Nosil helps prove Darwin's theory of evolution

May 19, 2006, vol. 36, no. 2
By Stuart Colcleugh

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It's pretty heady stuff for a graduate student to be compared with Charles Darwin, but Patrik Nosil may have to get used to it.

Nosil, in the final year of his biology doctoral studies at SFU, has helped contribute something to Darwin's theory of natural selection that has been missing since the renowned scientist first espoused it in his pivotal book, On the Origin of Species, almost 150 years ago:  documented confirmation.

Nosil and biologists William Etges at the University of Arkansas and project leader Daniel Funk at Vanderbilt University have produced the first authoritative evidence that adaptation to environmental changes can lead to the evolution of new species across all species types and habitats.

“This idea has been generally accepted for about 100 years but without much evidence,” says Nosil. “What our research does is provide fairly strong evidence that it is actually correct. It's been shown previously in a few specific taxa, or pairs of species, like the Timema walking stick insects I've been studying. But that's just one species.

“No one had ever collated data from hundreds and hundreds of species that represent major different groups of plants and animals and then tested whether this association was always positive. And we found that it is.”
Led by Funk, who conceived and initiated the study, the trio spent several years comparing the ecology and genetic diversity of 500 species including plants, fish, frogs, birds and insects. They published their findings recently in the Proceedings of the National Academy of Sciences.

Their research found that ecological divergence, the term for two populations of a single species adapting to different environments, is directly linked to reproductive isolation, the extent to which they can still interbreed, which is a key factor in the formation of two separate species.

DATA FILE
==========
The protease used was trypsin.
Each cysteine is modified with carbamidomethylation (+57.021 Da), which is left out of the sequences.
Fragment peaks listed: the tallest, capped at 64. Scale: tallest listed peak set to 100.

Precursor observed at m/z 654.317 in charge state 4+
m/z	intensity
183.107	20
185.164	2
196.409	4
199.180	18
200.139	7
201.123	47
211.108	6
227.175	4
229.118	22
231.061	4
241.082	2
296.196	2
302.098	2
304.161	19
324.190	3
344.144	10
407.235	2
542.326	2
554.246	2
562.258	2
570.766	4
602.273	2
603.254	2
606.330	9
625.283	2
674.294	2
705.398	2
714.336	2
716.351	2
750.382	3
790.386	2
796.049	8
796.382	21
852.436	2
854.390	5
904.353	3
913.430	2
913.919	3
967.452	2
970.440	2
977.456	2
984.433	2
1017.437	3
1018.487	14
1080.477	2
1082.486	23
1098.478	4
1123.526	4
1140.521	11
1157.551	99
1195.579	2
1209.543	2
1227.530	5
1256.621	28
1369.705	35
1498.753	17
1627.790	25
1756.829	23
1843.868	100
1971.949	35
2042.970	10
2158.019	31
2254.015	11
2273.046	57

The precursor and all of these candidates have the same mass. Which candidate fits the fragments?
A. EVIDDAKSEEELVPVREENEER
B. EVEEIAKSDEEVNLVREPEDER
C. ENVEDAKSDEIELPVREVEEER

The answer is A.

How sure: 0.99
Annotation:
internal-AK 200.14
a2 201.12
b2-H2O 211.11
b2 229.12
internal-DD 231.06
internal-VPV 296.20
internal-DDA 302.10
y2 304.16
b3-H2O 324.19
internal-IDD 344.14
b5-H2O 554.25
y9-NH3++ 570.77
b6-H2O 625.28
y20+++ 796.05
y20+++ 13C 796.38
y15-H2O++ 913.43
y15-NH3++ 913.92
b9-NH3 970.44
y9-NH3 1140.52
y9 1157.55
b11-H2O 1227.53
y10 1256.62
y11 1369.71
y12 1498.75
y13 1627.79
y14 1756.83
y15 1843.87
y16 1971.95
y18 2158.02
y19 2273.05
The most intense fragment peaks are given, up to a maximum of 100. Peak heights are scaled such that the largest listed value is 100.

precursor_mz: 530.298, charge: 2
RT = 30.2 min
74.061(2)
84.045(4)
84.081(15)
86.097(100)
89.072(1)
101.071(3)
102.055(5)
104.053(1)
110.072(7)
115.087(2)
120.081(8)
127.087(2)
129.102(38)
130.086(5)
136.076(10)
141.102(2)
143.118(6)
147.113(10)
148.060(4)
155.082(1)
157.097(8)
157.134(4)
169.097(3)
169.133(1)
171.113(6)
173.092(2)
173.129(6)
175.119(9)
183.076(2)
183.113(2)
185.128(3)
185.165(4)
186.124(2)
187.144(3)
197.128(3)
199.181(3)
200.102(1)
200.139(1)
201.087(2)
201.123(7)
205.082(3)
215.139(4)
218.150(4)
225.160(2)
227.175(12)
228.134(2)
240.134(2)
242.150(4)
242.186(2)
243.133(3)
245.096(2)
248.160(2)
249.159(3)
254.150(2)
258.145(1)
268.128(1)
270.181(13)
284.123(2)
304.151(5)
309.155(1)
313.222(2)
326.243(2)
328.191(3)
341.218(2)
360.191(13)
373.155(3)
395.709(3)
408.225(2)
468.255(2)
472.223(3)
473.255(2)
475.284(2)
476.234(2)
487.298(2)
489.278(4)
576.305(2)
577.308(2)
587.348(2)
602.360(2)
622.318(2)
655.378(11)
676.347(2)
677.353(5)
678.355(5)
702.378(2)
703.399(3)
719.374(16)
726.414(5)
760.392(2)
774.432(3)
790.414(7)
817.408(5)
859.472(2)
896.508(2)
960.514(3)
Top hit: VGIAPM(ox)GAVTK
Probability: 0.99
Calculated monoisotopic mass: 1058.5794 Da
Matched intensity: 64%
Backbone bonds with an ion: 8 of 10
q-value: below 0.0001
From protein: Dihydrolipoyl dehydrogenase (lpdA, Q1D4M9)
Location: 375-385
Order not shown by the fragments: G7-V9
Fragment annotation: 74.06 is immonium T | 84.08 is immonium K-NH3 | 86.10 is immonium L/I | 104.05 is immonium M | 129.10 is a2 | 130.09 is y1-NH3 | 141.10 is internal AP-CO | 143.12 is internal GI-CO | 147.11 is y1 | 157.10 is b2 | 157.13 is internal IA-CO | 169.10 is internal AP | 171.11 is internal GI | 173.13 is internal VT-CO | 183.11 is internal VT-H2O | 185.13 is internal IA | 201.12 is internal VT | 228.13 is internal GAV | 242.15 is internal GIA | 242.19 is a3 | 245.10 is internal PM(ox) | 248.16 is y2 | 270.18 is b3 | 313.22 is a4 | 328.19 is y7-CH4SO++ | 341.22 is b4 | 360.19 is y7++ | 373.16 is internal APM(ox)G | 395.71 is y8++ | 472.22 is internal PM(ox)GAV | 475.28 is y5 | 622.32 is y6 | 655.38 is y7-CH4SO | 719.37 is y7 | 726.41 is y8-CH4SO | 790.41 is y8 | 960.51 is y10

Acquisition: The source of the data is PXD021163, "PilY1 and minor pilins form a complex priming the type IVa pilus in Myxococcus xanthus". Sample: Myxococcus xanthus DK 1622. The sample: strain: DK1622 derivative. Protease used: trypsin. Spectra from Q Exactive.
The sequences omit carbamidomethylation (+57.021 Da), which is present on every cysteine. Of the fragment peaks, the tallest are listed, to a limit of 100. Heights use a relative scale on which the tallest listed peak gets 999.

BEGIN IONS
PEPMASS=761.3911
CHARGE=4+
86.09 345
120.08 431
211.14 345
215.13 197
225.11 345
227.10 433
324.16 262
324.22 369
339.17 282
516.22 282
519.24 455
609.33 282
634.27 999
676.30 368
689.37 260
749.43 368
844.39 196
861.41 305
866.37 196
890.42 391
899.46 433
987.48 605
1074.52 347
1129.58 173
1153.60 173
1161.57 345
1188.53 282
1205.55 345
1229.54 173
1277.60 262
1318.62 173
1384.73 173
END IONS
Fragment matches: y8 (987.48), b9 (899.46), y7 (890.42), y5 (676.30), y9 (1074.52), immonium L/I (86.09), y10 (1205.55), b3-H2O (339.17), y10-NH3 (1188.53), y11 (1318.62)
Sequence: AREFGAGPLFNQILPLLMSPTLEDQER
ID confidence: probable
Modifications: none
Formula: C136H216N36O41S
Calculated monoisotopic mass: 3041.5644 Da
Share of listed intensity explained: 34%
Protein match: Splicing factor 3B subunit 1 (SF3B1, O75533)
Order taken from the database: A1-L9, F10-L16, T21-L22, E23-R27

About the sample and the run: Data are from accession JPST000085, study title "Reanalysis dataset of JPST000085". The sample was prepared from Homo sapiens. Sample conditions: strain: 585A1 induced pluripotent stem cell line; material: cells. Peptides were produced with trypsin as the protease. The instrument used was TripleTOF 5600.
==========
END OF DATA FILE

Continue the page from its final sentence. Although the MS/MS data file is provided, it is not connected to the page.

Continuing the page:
Previous research established that species formation results from reproductive isolation over time, says Nosil.

“The question we wanted to answer was, what else matters? Are there factors that increase the rate at which these reproductive barriers evolve beyond the rate just based on pure time?” For each species pair, the researchers analyzed published data on diet, habitat and size, using a statistical technique to control for time.
The idea was to determine whether the degree to which species pairs differed from each other in these ecological variables was positively associated to the degree in which natural selection had caused them to diverge in their ability to interbreed.

They found that the association was positive with a remarkable level of confidence, with a one-in-250 possibility that their findings were a matter of chance, compared to the one-in-20 odds that scientists typically require to confirm such a relationship.

“The bottom line,” says Nosil, “is that in almost all cases when ecological differences increase, the amount of reproductive isolation increases.”

In the future, Nosil hopes to use the same database he and his colleagues have compiled to determine whether, for example, the same species eating on different trees in the same area could evolve into different species.

Meanwhile the young biologist has a doctorate to finish. Helping to confirm one of the most influential theories in the history of science “was a lot of work,” he sighs. “But it was worth it in the end.”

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